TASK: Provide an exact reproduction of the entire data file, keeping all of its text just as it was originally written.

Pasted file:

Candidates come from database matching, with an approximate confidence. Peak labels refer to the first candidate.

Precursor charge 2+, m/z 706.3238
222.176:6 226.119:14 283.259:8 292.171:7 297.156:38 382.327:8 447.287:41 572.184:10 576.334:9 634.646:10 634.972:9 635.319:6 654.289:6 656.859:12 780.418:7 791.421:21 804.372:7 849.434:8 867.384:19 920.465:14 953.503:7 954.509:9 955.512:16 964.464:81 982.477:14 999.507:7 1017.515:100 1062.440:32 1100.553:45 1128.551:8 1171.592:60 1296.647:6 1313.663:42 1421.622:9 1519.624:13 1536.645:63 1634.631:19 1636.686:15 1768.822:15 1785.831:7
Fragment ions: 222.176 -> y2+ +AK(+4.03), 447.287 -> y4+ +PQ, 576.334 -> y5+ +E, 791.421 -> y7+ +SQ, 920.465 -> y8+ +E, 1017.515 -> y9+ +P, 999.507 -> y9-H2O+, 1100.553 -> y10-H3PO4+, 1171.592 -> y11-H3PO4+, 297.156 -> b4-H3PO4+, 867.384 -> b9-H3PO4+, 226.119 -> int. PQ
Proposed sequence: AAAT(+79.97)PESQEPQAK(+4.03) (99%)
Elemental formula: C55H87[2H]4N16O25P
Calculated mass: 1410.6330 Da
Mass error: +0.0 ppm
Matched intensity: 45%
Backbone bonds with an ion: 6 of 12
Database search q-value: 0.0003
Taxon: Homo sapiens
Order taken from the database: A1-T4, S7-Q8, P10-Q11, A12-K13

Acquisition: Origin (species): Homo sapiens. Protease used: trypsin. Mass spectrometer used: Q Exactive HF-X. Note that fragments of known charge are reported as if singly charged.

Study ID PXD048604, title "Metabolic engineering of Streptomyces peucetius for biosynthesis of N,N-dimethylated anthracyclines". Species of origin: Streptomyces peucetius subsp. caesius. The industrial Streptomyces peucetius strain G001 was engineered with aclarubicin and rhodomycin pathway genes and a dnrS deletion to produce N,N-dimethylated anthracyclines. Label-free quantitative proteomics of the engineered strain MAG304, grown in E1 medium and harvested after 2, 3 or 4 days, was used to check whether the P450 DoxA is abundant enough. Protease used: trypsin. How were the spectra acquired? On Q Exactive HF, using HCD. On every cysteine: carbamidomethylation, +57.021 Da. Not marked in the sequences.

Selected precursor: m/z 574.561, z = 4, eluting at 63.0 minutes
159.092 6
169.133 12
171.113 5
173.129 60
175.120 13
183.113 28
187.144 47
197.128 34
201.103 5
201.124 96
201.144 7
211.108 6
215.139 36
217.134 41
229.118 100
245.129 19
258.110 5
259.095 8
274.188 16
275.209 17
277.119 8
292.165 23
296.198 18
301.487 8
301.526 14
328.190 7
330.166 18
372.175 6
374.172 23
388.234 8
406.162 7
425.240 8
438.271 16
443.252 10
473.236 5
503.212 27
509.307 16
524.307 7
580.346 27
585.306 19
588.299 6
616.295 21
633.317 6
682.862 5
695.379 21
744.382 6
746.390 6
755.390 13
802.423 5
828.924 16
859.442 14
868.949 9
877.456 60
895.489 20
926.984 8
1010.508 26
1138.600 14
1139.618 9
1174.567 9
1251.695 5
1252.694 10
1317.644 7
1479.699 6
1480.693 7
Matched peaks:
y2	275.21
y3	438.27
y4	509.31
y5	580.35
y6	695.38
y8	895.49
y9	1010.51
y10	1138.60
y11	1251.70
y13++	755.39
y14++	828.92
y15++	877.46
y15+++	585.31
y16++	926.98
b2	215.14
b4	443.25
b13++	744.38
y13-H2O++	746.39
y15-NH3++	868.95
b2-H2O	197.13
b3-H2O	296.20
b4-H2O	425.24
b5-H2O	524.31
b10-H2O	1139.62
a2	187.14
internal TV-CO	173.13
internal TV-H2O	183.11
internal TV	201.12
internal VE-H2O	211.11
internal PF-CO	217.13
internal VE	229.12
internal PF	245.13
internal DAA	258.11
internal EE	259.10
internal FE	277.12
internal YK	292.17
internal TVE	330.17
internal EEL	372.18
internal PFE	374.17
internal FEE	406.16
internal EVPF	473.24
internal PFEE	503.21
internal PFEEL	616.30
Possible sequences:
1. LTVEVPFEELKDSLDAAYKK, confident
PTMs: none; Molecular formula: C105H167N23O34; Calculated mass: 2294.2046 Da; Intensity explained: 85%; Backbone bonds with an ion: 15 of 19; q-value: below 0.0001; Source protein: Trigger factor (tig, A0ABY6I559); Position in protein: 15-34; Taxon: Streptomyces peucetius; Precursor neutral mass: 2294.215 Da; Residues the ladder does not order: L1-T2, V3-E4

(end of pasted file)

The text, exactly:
Candidates come from database matching, with an approximate confidence. Peak labels refer to the first candidate.

Precursor charge 2+, m/z 706.3238
222.176:6 226.119:14 283.259:8 292.171:7 297.156:38 382.327:8 447.287:41 572.184:10 576.334:9 634.646:10 634.972:9 635.319:6 654.289:6 656.859:12 780.418:7 791.421:21 804.372:7 849.434:8 867.384:19 920.465:14 953.503:7 954.509:9 955.512:16 964.464:81 982.477:14 999.507:7 1017.515:100 1062.440:32 1100.553:45 1128.551:8 1171.592:60 1296.647:6 1313.663:42 1421.622:9 1519.624:13 1536.645:63 1634.631:19 1636.686:15 1768.822:15 1785.831:7
Fragment ions: 222.176 -> y2+ +AK(+4.03), 447.287 -> y4+ +PQ, 576.334 -> y5+ +E, 791.421 -> y7+ +SQ, 920.465 -> y8+ +E, 1017.515 -> y9+ +P, 999.507 -> y9-H2O+, 1100.553 -> y10-H3PO4+, 1171.592 -> y11-H3PO4+, 297.156 -> b4-H3PO4+, 867.384 -> b9-H3PO4+, 226.119 -> int. PQ
Proposed sequence: AAAT(+79.97)PESQEPQAK(+4.03) (99%)
Elemental formula: C55H87[2H]4N16O25P
Calculated mass: 1410.6330 Da
Mass error: +0.0 ppm
Matched intensity: 45%
Backbone bonds with an ion: 6 of 12
Database search q-value: 0.0003
Taxon: Homo sapiens
Order taken from the database: A1-T4, S7-Q8, P10-Q11, A12-K13

Acquisition: Origin (species): Homo sapiens. Protease used: trypsin. Mass spectrometer used: Q Exactive HF-X. Note that fragments of known charge are reported as if singly charged.

Study ID PXD048604, title "Metabolic engineering of Streptomyces peucetius for biosynthesis of N,N-dimethylated anthracyclines". Species of origin: Streptomyces peucetius subsp. caesius. The industrial Streptomyces peucetius strain G001 was engineered with aclarubicin and rhodomycin pathway genes and a dnrS deletion to produce N,N-dimethylated anthracyclines. Label-free quantitative proteomics of the engineered strain MAG304, grown in E1 medium and harvested after 2, 3 or 4 days, was used to check whether the P450 DoxA is abundant enough. Protease used: trypsin. How were the spectra acquired? On Q Exactive HF, using HCD. On every cysteine: carbamidomethylation, +57.021 Da. Not marked in the sequences.

Selected precursor: m/z 574.561, z = 4, eluting at 63.0 minutes
159.092 6
169.133 12
171.113 5
173.129 60
175.120 13
183.113 28
187.144 47
197.128 34
201.103 5
201.124 96
201.144 7
211.108 6
215.139 36
217.134 41
229.118 100
245.129 19
258.110 5
259.095 8
274.188 16
275.209 17
277.119 8
292.165 23
296.198 18
301.487 8
301.526 14
328.190 7
330.166 18
372.175 6
374.172 23
388.234 8
406.162 7
425.240 8
438.271 16
443.252 10
473.236 5
503.212 27
509.307 16
524.307 7
580.346 27
585.306 19
588.299 6
616.295 21
633.317 6
682.862 5
695.379 21
744.382 6
746.390 6
755.390 13
802.423 5
828.924 16
859.442 14
868.949 9
877.456 60
895.489 20
926.984 8
1010.508 26
1138.600 14
1139.618 9
1174.567 9
1251.695 5
1252.694 10
1317.644 7
1479.699 6
1480.693 7
Matched peaks:
y2	275.21
y3	438.27
y4	509.31
y5	580.35
y6	695.38
y8	895.49
y9	1010.51
y10	1138.60
y11	1251.70
y13++	755.39
y14++	828.92
y15++	877.46
y15+++	585.31
y16++	926.98
b2	215.14
b4	443.25
b13++	744.38
y13-H2O++	746.39
y15-NH3++	868.95
b2-H2O	197.13
b3-H2O	296.20
b4-H2O	425.24
b5-H2O	524.31
b10-H2O	1139.62
a2	187.14
internal TV-CO	173.13
internal TV-H2O	183.11
internal TV	201.12
internal VE-H2O	211.11
internal PF-CO	217.13
internal VE	229.12
internal PF	245.13
internal DAA	258.11
internal EE	259.10
internal FE	277.12
internal YK	292.17
internal TVE	330.17
internal EEL	372.18
internal PFE	374.17
internal FEE	406.16
internal EVPF	473.24
internal PFEE	503.21
internal PFEEL	616.30
Possible sequences:
1. LTVEVPFEELKDSLDAAYKK, confident
PTMs: none; Molecular formula: C105H167N23O34; Calculated mass: 2294.2046 Da; Intensity explained: 85%; Backbone bonds with an ion: 15 of 19; q-value: below 0.0001; Source protein: Trigger factor (tig, A0ABY6I559); Position in protein: 15-34; Taxon: Streptomyces peucetius; Precursor neutral mass: 2294.215 Da; Residues the ladder does not order: L1-T2, V3-E4